Assignment: IT professionals
Assignment: IT professionals
This book includes an introduction, 13 chapters of text and mini cases, and a set of case studies, supplemental readings, and teaching support on a community hub at http://pearlsonandsaunders.com. The Hub provides faculty members who adopt the text additional resources organized by chapter, including recent news items with teaching suggestions, videos with usage suggestions, blog posts and discussions from the community, class activities, addi- tional cases, cartoons, and more. Supplemental materials, including longer cases from all over the globe, can be found on the Web. Please visit http://www.wiley.com/college/pearlson or the Hub for more information.
The introduction to this text defends the argument presented in this preface that managers must be knowledge- able participants in making IS decisions. The first few chapters build a basic framework of relationships among business strategy, IS strategy, and organizational strategy and explore the links among them. The strategy chapters are followed by ones on work design and business processes that discuss the use of IS. General managers also need some foundation on how IT is managed if they are to successfully discuss their next business needs with IT pro- fessionals who can help them. Therefore, the remaining chapters describe the basics of information architecture and infrastructure, IT security, the business of IT, the governance of the IS organization, IS sourcing, project management, business analytics, and relevant ethical issues.
Given the acceleration of security breaches, readers will find a new chapter on IS security in this sixth edition of the text. Also, the material on analytics and “big data” has been extensively updated to reflect the growing impor- tance of the topic. Further, the chapter on work design has been reorganized and extensively revised. Each of the other chapters has been revised with newer concepts added, discussions of more current topics fleshed out, and old, outdated topics removed or at least their discussion shortened.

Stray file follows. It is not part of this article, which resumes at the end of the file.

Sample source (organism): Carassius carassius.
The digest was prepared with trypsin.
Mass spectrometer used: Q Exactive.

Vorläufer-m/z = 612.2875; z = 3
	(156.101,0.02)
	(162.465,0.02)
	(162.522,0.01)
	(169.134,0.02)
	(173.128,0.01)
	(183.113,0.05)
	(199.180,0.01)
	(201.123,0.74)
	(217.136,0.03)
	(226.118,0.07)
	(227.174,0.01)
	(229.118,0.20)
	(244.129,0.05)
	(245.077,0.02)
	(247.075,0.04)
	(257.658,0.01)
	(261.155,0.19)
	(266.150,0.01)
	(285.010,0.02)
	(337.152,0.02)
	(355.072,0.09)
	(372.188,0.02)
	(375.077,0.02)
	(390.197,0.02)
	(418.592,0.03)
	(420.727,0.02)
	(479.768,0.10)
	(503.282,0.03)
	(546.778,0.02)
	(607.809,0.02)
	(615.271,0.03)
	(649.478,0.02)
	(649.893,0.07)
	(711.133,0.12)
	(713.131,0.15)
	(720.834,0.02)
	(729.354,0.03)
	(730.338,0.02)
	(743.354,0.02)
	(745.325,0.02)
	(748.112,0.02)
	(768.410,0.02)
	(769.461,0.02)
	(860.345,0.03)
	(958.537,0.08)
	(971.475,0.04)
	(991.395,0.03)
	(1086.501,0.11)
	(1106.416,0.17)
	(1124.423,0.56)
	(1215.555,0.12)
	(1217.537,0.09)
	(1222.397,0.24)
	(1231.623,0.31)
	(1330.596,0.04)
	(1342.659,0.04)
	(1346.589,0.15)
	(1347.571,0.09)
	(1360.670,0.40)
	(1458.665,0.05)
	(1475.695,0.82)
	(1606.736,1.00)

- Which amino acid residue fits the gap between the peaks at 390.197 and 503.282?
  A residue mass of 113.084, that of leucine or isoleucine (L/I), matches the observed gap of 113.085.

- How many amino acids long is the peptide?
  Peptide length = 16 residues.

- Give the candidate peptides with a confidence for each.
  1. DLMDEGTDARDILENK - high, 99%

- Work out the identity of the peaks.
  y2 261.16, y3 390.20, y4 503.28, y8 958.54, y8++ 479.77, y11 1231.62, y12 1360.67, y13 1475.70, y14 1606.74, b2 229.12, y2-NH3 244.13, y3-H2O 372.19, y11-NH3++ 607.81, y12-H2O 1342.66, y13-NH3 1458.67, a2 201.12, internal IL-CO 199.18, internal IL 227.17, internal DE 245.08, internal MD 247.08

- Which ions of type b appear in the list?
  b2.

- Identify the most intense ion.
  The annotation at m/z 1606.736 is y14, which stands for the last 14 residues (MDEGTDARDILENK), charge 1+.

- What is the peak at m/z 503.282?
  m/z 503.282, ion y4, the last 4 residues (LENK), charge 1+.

You must proofread your paper. But do not strictly rely on your computer’s spell-checker and grammar-checker; failure to do so indicates a lack of effort on your part and you can expect your grade to suffer accordingly. Papers with numerous misspelled words and grammatical mistakes will be penalized. Read over your paper – in silence and then aloud – before handing it in and make corrections as necessary. Often it is advantageous to have a friend proofread your paper for obvious errors. Handwritten corrections are preferable to uncorrected mistakes.
Use a standard 10 to 12 point (10 to 12 characters per inch) typeface. Smaller or compressed type and papers with small margins or single-spacing are hard to read. It is better to let your essay run over the recommended number of pages than to try to compress it into fewer pages.
Likewise, large type, large margins, large indentations, triple-spacing, increased leading (space between lines), increased kerning (space between letters), and any other such attempts at “padding” to increase the length of a paper are unacceptable, wasteful of trees, and will not fool your professor.
The paper must be neatly formatted, double-spaced with a one-inch margin on the top, bottom, and sides of each page. When submitting hard copy, be sure to use white paper and print out using dark ink. If it is hard to read your essay, it will also be hard to follow your argument.